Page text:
Of course, one day Richard and Russell decided they’d had enough of Raffi and moved on, and soon enough they were listening to their own music on Walkmans and iPods and other devices.  I feel grateful to Raffi for getting us through the squirmy years, but it was wonderful to take his CDs out of the car, forever.  And I’ve got no desire to hear him sing, ever again.

The Bridge Report

It’s not just gigantic dams and spillways that we need to worry about.  Those of us who regularly use the nation’s interstate highway system should be thinking about whether that bridge that our car is rolling across is safe, too — because a recently released report has concluded that thousands of our bridges are structurally deficient.

Lines of cars are pictured during a rush hour traffic jam on GuoOK, perhaps we should read this report with a healthy grain of salt, because the source is the American Road and Transportation Builders Association.  Getting a report from the ARTBA about whether more bridge repair and construction projects should be funded is like getting a restaurant review from the head chef — you’ve got to think that there’s a bit of self-interest lurking in there somewhere.

Still, the report is based on Department of Transportation data, which scores all bridges on a nine-point scale.  Here’s an amazing statistic:  173,919 of the bridges in the U.S. — more than one in four — are at least 50 years old and have never had major reconstruction work.  I know they built things well back in the ’50s and ’60s, but 50 years of carrying increasing loads of cars and trucks over rivers and inlet and gorges, without an overhaul, seems like an extremely long time.  The report also concludes that more than 55,000 bridges in America are structurally deficient and 13,000 bridges on our interstates need to be replaced, widened, or repaired.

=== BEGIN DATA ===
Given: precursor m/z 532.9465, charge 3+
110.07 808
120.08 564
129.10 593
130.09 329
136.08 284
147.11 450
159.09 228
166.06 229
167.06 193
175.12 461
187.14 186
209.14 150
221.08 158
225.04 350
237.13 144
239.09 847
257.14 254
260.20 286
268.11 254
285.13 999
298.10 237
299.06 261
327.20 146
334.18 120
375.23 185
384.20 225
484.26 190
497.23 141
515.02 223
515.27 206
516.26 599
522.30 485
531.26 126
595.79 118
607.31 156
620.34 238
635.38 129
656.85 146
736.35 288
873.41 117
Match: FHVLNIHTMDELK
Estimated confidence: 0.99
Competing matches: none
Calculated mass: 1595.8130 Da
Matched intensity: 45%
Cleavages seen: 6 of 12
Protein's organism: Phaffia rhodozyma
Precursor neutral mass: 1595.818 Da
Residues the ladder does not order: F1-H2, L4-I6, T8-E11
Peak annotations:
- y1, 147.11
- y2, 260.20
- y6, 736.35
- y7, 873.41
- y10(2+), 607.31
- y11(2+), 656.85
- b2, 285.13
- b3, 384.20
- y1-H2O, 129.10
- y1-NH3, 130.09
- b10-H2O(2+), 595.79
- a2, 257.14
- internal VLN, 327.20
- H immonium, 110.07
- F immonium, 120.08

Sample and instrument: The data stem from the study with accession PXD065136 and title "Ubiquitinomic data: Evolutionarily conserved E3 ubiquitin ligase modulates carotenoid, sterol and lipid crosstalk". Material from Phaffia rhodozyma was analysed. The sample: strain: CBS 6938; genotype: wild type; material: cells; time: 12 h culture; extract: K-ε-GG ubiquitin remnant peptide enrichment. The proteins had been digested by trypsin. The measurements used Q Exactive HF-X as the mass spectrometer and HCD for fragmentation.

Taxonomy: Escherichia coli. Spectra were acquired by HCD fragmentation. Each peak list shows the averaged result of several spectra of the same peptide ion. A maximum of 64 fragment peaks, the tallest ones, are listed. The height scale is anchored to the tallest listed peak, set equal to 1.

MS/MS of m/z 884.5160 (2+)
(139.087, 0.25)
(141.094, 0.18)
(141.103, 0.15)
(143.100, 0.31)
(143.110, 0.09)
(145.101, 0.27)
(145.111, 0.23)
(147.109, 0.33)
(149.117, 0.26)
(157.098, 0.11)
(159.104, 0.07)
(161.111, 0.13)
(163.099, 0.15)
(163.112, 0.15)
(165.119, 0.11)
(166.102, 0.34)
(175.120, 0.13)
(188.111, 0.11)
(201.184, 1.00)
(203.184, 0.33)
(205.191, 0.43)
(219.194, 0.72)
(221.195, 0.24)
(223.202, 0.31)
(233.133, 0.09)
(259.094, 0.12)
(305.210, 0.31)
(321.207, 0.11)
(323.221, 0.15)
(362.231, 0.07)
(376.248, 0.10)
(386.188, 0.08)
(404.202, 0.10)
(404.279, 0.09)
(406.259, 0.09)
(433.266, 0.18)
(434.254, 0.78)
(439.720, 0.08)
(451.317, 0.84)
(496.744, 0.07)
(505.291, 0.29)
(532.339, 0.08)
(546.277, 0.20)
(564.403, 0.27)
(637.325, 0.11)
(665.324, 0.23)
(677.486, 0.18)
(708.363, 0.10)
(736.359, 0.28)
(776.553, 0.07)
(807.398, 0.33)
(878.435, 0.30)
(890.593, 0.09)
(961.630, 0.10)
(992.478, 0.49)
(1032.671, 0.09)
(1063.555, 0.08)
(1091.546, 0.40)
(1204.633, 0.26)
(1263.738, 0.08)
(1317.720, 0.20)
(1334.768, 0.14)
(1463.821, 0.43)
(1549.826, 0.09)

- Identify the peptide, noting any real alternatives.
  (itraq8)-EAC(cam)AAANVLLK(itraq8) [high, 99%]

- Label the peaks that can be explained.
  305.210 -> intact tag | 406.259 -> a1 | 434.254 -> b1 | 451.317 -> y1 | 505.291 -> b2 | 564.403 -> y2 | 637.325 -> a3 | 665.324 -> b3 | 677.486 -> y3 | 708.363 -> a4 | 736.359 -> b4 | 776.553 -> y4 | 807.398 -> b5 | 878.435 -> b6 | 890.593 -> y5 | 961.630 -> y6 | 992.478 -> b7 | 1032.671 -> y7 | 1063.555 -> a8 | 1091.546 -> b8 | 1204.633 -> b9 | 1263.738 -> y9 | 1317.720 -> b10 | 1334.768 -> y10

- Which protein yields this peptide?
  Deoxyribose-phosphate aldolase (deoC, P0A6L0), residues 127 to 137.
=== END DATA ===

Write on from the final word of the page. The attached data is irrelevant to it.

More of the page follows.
So, our interstate highway system needs work — and by the way we need to figure out how to fund that work, because the increasing fuel efficiency of our cars and trucks means that the gas tax is producing less revenue than expected.  And we need to get local and state governments, who haven’t been carrying their share of the maintenance load, off the dime, too.

I’m sure I’ve driven over dozens of the bridges on the ARTBA’s “deficient bridges” list, without being aware of the structural deficiency issues.  Let’s hope that people pay some attention to this particular area of infrastructure need, before we have another catastrophic bridge collapse that finally spurs people into doing what they should have been doing for years now.